codes A collection of laws or standards that outline practices for a particular application. Codes for welding ensure safe welding practices and high-quality welded products.
compressed air Air that has been forced into a small space at high pressure. Compressed air is often used to clean electronics.
conductors A material that allows electricity to flow. Conductors are typically metals.
constant voltage CV. A power source that maintains a constant voltage setting while compensating for changes in amperage. Constant voltage power sources are typically used for GMAW.
DC Direct current. Electricity that travels in one direction. DC does not reverse the direction of flow.
diameter The distance from one edge of a cable's cross-section to the opposite edge. Diameter determines a welding cable's capacity.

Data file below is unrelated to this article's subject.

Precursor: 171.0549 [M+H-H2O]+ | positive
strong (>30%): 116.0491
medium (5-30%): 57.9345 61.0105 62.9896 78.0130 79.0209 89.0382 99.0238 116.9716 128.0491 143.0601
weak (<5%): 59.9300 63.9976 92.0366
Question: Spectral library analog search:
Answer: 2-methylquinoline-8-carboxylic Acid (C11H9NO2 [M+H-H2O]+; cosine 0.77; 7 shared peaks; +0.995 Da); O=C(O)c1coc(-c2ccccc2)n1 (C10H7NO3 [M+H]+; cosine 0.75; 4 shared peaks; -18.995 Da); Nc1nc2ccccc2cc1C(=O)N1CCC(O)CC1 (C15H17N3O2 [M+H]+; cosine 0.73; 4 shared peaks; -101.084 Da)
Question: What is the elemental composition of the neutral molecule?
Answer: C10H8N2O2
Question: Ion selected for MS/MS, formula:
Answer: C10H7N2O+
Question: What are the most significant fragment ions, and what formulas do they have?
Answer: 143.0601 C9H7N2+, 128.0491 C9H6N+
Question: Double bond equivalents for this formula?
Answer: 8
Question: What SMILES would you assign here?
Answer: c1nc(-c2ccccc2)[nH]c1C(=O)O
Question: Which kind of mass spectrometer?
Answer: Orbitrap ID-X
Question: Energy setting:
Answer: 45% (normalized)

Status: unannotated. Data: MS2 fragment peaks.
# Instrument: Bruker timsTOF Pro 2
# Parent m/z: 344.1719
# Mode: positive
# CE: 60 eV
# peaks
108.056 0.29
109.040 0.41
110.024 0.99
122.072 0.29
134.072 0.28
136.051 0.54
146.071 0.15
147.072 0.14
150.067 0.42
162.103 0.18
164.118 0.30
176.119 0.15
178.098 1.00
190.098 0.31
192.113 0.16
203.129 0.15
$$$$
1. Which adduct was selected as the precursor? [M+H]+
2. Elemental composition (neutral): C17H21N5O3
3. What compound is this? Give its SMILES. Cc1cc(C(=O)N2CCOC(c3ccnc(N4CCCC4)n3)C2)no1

direct current DC. Electricity that travels in one direction. Direct current does not reverse the direction of flow.
duty cycle The amount of time in a ten-minute period that an electrical device can operate without overheating. Duty cycle ratings are given as a percentage of a ten-minute period.
duty cycle The amount of time in a ten-minute period that an electrical device can operate without overheating. Duty cycle ratings are given as a percentage of the ten-minute period.
electric shock The flow of electricity through the body. Electric shock can be fatal.
electrical box A metal cabinet in a building where power from the electrical distribution system enters and is distributed throughout the building. The electrical box connects to every circuit and device in the building.
electrical burn A burn caused by the flow of electrical current through tissue or bone. Electrical burns may occur when handling wiring or electrical equipment that has been improperly maintained.